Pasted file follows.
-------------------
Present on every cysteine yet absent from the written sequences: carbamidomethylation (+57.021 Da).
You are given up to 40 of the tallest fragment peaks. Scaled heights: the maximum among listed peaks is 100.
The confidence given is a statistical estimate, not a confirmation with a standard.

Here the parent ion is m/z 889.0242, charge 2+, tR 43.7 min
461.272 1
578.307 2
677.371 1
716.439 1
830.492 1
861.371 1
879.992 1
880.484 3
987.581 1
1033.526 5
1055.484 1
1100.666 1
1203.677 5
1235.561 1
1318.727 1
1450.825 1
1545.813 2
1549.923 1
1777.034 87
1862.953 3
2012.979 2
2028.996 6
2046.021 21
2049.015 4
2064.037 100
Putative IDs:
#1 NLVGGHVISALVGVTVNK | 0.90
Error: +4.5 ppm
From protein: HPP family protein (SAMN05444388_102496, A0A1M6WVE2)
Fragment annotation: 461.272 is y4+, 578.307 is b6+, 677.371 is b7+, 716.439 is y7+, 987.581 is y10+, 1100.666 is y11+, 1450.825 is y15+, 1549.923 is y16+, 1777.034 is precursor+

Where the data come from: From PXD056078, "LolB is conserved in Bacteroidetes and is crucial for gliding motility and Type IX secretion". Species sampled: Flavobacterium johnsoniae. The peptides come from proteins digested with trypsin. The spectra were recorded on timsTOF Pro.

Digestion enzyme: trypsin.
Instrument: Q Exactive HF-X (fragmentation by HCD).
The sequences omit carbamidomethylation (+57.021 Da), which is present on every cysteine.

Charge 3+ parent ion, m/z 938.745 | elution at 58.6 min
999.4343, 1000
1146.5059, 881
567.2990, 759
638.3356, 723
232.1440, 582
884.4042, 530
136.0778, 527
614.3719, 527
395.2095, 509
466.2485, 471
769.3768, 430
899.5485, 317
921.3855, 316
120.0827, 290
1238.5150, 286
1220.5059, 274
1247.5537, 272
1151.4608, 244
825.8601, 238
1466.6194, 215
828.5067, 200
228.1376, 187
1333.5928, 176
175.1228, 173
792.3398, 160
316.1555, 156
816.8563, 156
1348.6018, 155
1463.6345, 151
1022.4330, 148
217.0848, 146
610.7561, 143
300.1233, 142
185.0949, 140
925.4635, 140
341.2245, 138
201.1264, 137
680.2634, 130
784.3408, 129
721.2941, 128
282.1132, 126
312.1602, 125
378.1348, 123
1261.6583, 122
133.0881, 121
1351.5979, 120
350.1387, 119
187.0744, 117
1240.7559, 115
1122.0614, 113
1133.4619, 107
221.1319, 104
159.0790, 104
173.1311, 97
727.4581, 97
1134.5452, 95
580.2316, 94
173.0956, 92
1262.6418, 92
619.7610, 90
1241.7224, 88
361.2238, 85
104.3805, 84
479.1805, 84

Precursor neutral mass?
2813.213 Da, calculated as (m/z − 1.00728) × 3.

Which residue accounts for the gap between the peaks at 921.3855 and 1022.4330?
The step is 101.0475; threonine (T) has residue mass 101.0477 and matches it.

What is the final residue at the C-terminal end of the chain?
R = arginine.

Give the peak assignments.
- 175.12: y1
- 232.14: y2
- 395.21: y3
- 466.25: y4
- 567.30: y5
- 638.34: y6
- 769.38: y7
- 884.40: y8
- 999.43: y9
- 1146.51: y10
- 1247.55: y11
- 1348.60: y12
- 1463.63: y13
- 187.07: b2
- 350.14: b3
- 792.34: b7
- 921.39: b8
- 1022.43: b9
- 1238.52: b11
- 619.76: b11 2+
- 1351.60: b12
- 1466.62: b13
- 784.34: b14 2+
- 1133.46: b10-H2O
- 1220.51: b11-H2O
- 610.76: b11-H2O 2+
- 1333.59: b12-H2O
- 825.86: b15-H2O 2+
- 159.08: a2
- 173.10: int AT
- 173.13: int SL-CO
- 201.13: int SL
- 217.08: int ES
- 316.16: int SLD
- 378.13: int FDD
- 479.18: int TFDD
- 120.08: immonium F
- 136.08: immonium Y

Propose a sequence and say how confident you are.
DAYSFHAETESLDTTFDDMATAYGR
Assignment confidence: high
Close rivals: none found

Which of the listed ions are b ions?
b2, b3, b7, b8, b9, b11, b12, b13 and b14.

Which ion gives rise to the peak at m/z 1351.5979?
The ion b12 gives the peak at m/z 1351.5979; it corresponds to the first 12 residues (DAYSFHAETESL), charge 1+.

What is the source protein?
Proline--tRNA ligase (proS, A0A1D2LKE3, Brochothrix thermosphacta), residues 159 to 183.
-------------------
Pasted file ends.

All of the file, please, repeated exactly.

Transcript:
Present on every cysteine yet absent from the written sequences: carbamidomethylation (+57.021 Da).
You are given up to 40 of the tallest fragment peaks. Scaled heights: the maximum among listed peaks is 100.
The confidence given is a statistical estimate, not a confirmation with a standard.

Here the parent ion is m/z 889.0242, charge 2+, tR 43.7 min
461.272 1
578.307 2
677.371 1
716.439 1
830.492 1
861.371 1
879.992 1
880.484 3
987.581 1
1033.526 5
1055.484 1
1100.666 1
1203.677 5
1235.561 1
1318.727 1
1450.825 1
1545.813 2
1549.923 1
1777.034 87
1862.953 3
2012.979 2
2028.996 6
2046.021 21
2049.015 4
2064.037 100
Putative IDs:
#1 NLVGGHVISALVGVTVNK | 0.90
Error: +4.5 ppm
From protein: HPP family protein (SAMN05444388_102496, A0A1M6WVE2)
Fragment annotation: 461.272 is y4+, 578.307 is b6+, 677.371 is b7+, 716.439 is y7+, 987.581 is y10+, 1100.666 is y11+, 1450.825 is y15+, 1549.923 is y16+, 1777.034 is precursor+

Where the data come from: From PXD056078, "LolB is conserved in Bacteroidetes and is crucial for gliding motility and Type IX secretion". Species sampled: Flavobacterium johnsoniae. The peptides come from proteins digested with trypsin. The spectra were recorded on timsTOF Pro.

Digestion enzyme: trypsin.
Instrument: Q Exactive HF-X (fragmentation by HCD).
The sequences omit carbamidomethylation (+57.021 Da), which is present on every cysteine.

Charge 3+ parent ion, m/z 938.745 | elution at 58.6 min
999.4343, 1000
1146.5059, 881
567.2990, 759
638.3356, 723
232.1440, 582
884.4042, 530
136.0778, 527
614.3719, 527
395.2095, 509
466.2485, 471
769.3768, 430
899.5485, 317
921.3855, 316
120.0827, 290
1238.5150, 286
1220.5059, 274
1247.5537, 272
1151.4608, 244
825.8601, 238
1466.6194, 215
828.5067, 200
228.1376, 187
1333.5928, 176
175.1228, 173
792.3398, 160
316.1555, 156
816.8563, 156
1348.6018, 155
1463.6345, 151
1022.4330, 148
217.0848, 146
610.7561, 143
300.1233, 142
185.0949, 140
925.4635, 140
341.2245, 138
201.1264, 137
680.2634, 130
784.3408, 129
721.2941, 128
282.1132, 126
312.1602, 125
378.1348, 123
1261.6583, 122
133.0881, 121
1351.5979, 120
350.1387, 119
187.0744, 117
1240.7559, 115
1122.0614, 113
1133.4619, 107
221.1319, 104
159.0790, 104
173.1311, 97
727.4581, 97
1134.5452, 95
580.2316, 94
173.0956, 92
1262.6418, 92
619.7610, 90
1241.7224, 88
361.2238, 85
104.3805, 84
479.1805, 84

Precursor neutral mass?
2813.213 Da, calculated as (m/z − 1.00728) × 3.

Which residue accounts for the gap between the peaks at 921.3855 and 1022.4330?
The step is 101.0475; threonine (T) has residue mass 101.0477 and matches it.

What is the final residue at the C-terminal end of the chain?
R = arginine.

Give the peak assignments.
- 175.12: y1
- 232.14: y2
- 395.21: y3
- 466.25: y4
- 567.30: y5
- 638.34: y6
- 769.38: y7
- 884.40: y8
- 999.43: y9
- 1146.51: y10
- 1247.55: y11
- 1348.60: y12
- 1463.63: y13
- 187.07: b2
- 350.14: b3
- 792.34: b7
- 921.39: b8
- 1022.43: b9
- 1238.52: b11
- 619.76: b11 2+
- 1351.60: b12
- 1466.62: b13
- 784.34: b14 2+
- 1133.46: b10-H2O
- 1220.51: b11-H2O
- 610.76: b11-H2O 2+
- 1333.59: b12-H2O
- 825.86: b15-H2O 2+
- 159.08: a2
- 173.10: int AT
- 173.13: int SL-CO
- 201.13: int SL
- 217.08: int ES
- 316.16: int SLD
- 378.13: int FDD
- 479.18: int TFDD
- 120.08: immonium F
- 136.08: immonium Y

Propose a sequence and say how confident you are.
DAYSFHAETESLDTTFDDMATAYGR
Assignment confidence: high
Close rivals: none found

Which of the listed ions are b ions?
b2, b3, b7, b8, b9, b11, b12, b13 and b14.

Which ion gives rise to the peak at m/z 1351.5979?
The ion b12 gives the peak at m/z 1351.5979; it corresponds to the first 12 residues (DAYSFHAETESL), charge 1+.

What is the source protein?
Proline--tRNA ligase (proS, A0A1D2LKE3, Brochothrix thermosphacta), residues 159 to 183.